Opioid Tolerance or Hyperalgesia? Key Symptoms Offer Clues

Nancy A. Melville

September 16, 2013

LAS VEGAS — Patients with chronic pain being treated with opioids can commonly be expected to develop tolerances to the drug with longer-term treatment, but the emergence of certain, uniquely sensitive pain characteristics can be red flags for a potential differential diagnosis of hyperalgesia, said pain specialist Sanford M. Silverman, MD.

Concerns about hyperalgesia as opioid overuse in general faces intense public and regulatory scrutiny were evident from the overflowing crowd spilling out into a hallway at the meeting to hear Dr. Silverman address the issue here at PAINWeek 2013.

"Hyperalgesia is not easy to diagnose," said Dr. Silverman, who is medical director of Comprehensive Pain Medicine in Pompano Beach, Florida.

"When a chronic pain patient isn't getting better, a clinician asks: is the patient developing a tolerance and needs more opioid or does he have opioid-induced hyperalgesia?"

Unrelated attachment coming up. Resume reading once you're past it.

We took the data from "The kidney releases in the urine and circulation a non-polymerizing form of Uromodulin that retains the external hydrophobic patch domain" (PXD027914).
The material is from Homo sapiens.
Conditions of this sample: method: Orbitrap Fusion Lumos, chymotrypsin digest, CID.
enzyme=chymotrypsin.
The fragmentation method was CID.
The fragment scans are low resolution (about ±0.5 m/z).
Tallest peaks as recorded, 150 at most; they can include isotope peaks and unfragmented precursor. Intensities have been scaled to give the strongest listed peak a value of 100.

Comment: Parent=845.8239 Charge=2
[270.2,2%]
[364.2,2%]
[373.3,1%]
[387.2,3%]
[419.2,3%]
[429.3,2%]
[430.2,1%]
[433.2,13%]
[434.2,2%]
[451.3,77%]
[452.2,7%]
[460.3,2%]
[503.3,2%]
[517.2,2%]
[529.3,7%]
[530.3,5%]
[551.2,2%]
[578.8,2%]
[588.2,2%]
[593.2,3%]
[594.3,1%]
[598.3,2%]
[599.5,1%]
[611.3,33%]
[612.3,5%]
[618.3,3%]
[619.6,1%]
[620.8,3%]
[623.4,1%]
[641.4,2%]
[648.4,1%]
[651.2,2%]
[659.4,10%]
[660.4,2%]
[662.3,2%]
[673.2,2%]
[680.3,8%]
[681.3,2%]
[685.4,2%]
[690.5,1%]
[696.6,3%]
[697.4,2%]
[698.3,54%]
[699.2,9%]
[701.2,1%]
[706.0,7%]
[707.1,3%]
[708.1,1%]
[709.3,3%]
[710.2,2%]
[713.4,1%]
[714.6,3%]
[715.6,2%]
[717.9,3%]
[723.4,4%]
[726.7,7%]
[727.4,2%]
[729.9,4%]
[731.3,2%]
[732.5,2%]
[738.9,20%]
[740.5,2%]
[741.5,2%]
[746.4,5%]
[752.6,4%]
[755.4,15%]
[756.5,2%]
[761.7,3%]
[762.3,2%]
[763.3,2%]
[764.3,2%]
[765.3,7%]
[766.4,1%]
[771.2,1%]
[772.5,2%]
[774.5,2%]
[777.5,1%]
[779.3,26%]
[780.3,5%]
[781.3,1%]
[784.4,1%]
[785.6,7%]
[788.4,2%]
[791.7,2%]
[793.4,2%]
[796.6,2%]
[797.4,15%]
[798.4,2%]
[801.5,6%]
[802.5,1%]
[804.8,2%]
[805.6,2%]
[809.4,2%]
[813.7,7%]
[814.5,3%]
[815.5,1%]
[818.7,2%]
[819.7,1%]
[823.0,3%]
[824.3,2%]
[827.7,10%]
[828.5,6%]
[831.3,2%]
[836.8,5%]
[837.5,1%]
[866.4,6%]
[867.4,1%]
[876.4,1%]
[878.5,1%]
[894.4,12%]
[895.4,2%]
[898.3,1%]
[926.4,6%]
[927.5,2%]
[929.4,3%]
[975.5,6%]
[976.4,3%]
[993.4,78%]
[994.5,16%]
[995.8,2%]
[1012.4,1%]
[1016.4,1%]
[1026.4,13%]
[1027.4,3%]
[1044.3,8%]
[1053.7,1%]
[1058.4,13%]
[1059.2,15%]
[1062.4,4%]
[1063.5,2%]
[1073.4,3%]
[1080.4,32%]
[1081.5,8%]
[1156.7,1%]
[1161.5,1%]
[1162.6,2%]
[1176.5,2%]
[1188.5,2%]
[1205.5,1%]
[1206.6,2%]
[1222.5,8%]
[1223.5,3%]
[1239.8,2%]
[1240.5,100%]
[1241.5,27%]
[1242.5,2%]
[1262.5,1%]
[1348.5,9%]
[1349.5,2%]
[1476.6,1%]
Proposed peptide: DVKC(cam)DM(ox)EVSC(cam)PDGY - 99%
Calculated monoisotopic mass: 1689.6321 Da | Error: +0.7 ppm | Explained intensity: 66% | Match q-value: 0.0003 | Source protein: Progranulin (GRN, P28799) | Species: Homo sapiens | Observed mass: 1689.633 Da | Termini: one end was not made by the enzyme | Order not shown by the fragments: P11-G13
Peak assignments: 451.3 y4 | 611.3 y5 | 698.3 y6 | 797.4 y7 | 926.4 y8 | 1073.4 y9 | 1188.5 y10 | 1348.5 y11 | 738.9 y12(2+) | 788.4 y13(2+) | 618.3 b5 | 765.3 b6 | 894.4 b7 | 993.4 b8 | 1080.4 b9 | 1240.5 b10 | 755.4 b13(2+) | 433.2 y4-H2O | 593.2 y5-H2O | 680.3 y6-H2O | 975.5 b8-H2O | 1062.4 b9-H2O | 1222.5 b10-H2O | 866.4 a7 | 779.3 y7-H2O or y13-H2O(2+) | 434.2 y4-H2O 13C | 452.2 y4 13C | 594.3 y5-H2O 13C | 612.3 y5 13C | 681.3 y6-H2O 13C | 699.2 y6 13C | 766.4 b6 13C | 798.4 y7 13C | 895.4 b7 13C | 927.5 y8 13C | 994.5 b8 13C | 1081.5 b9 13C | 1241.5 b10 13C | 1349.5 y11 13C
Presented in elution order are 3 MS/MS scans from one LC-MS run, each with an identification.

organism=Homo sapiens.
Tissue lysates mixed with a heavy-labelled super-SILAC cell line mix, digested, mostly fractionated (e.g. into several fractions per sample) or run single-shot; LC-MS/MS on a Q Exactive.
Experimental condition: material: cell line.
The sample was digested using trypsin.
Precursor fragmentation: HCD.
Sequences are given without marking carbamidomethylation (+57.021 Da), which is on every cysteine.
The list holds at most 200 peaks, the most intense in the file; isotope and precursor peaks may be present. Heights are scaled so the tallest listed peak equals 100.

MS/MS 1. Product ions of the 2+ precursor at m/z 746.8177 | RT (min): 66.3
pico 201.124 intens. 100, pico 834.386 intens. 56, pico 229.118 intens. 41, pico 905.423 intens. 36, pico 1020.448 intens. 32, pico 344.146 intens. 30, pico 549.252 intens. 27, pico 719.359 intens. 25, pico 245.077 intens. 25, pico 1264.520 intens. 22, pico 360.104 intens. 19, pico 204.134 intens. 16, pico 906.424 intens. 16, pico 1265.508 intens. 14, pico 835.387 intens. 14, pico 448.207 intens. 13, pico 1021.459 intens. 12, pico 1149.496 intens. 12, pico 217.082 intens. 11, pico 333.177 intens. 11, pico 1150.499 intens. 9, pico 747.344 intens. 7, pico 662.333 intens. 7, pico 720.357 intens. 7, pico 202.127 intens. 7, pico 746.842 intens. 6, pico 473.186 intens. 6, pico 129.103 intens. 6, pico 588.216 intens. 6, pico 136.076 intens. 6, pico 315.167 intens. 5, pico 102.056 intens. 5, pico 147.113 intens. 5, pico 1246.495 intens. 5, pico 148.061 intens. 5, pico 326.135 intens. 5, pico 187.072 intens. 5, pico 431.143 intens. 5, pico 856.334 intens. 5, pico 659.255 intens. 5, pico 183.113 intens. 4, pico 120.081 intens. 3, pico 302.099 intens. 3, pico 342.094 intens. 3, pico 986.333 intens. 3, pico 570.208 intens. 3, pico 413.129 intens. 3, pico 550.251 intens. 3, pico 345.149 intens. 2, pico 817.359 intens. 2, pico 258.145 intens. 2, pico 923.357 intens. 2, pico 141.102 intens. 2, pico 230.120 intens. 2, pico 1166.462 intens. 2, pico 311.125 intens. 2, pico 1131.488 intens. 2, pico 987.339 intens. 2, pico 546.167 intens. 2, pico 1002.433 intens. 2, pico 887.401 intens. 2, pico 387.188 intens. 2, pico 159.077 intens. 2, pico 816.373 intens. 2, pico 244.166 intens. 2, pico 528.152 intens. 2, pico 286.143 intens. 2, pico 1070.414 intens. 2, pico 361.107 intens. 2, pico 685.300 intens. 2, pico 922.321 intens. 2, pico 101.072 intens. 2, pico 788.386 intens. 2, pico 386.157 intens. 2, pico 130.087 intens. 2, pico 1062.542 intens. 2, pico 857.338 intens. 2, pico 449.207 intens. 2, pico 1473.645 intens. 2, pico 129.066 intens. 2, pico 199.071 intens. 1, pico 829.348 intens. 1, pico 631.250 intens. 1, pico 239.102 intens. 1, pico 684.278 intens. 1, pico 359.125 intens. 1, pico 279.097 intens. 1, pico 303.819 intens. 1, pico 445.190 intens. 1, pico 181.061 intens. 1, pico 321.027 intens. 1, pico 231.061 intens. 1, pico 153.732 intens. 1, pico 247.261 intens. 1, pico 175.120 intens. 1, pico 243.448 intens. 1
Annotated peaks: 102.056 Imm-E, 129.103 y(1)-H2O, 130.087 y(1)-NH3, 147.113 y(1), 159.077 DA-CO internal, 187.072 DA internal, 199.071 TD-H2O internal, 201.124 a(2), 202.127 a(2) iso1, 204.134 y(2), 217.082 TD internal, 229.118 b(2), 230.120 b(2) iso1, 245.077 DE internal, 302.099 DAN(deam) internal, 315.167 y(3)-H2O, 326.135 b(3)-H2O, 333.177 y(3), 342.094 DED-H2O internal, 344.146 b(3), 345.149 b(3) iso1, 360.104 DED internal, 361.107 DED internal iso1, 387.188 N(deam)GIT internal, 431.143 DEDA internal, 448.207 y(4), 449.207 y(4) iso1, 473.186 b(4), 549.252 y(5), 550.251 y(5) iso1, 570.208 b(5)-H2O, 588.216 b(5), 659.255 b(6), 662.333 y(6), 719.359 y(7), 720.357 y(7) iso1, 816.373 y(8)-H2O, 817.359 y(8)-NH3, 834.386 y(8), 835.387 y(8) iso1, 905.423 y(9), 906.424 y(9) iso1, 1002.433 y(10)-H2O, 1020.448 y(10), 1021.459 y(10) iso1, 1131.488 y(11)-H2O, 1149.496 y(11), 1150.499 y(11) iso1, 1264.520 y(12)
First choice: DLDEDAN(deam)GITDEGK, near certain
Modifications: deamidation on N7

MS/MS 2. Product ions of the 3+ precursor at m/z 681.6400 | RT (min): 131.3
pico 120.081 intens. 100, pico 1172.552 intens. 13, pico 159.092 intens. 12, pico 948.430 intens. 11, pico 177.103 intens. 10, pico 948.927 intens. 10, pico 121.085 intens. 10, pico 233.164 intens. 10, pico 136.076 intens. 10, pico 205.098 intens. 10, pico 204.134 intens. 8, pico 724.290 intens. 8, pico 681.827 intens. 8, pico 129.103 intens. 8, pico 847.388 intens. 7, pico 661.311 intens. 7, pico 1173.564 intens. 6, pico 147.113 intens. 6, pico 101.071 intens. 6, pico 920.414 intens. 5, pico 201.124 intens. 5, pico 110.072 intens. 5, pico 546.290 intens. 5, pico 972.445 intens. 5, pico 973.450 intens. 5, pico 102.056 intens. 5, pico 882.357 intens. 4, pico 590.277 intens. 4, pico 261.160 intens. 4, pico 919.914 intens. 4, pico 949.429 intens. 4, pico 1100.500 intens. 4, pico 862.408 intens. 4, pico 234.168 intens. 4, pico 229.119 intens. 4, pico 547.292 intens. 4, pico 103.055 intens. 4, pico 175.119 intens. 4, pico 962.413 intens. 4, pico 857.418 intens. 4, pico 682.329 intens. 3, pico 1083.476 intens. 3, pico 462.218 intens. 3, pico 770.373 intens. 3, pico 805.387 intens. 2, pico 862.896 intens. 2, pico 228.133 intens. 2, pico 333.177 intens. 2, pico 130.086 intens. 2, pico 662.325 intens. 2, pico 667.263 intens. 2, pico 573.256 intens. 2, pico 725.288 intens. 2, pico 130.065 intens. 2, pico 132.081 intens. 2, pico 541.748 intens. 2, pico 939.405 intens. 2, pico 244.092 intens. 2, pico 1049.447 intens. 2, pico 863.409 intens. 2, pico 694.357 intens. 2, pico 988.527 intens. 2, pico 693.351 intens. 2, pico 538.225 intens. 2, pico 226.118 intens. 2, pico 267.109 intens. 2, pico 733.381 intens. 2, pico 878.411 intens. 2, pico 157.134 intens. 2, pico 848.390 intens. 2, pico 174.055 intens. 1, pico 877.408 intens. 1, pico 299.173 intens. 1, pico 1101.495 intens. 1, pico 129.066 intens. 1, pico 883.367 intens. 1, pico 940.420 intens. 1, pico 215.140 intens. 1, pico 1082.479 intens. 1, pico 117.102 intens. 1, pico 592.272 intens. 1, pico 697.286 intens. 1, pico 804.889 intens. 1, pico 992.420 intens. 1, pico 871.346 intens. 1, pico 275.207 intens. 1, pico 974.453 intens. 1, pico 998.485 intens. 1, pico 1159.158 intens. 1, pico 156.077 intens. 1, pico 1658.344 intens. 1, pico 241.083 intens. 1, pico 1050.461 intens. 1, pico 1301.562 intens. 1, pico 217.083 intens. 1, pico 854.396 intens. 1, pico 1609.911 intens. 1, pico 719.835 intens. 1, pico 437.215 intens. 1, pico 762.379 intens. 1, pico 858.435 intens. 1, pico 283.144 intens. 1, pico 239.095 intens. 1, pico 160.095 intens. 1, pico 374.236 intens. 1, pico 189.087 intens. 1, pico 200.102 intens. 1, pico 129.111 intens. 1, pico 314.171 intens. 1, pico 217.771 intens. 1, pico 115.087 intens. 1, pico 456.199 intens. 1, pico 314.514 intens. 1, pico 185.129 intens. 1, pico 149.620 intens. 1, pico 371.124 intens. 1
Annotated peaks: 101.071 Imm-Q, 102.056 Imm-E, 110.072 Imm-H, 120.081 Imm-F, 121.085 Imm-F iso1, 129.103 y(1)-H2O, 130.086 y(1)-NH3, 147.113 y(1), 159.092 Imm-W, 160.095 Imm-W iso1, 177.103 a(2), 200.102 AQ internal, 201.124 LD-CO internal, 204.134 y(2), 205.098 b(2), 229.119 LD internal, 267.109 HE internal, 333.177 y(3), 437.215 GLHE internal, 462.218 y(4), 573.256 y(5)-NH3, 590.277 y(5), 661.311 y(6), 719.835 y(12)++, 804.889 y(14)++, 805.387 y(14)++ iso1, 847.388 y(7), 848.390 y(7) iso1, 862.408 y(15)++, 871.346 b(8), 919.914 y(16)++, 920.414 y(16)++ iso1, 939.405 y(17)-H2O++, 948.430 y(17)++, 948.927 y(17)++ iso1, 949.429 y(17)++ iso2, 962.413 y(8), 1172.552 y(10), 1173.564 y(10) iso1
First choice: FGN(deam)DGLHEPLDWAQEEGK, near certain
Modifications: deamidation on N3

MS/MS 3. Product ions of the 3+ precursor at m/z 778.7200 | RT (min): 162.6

Key Symptoms

Key symptoms offer important clues, Dr. Silverman said. Patients with opioid-induced hyperalgesia will develop an increased sensitization to pain that may be unlike their original pain.

"The first thing to understand is this is a diffuse, spreading kind of pain," he said. "Patients develop an acute insensitivity to pain even though they may be stable and functioning on their opiates."

The distinction from the development of a tolerance should be clear. "This is not just a lack of efficacy of the pain medicine — that's tolerance, and everybody develops a tolerance to almost every exogenous thing. It's a defense mechanism your body engages in and is not hyperalgesia."

A classic case of hyperalgesia will be a patient who initially presented with postlaminectomy syndrome with back and leg pain and has been receiving opioid therapy for years.

"Now you start noticing something different — the patient's pain diagram is spreading, and now he also has headaches, neck pain, arm pain."

"That's opioid-induced hyperalgesia," Dr. Silverman said. "Not only is the back and leg pain worse, but now the fire has spread and kind of gone out of control."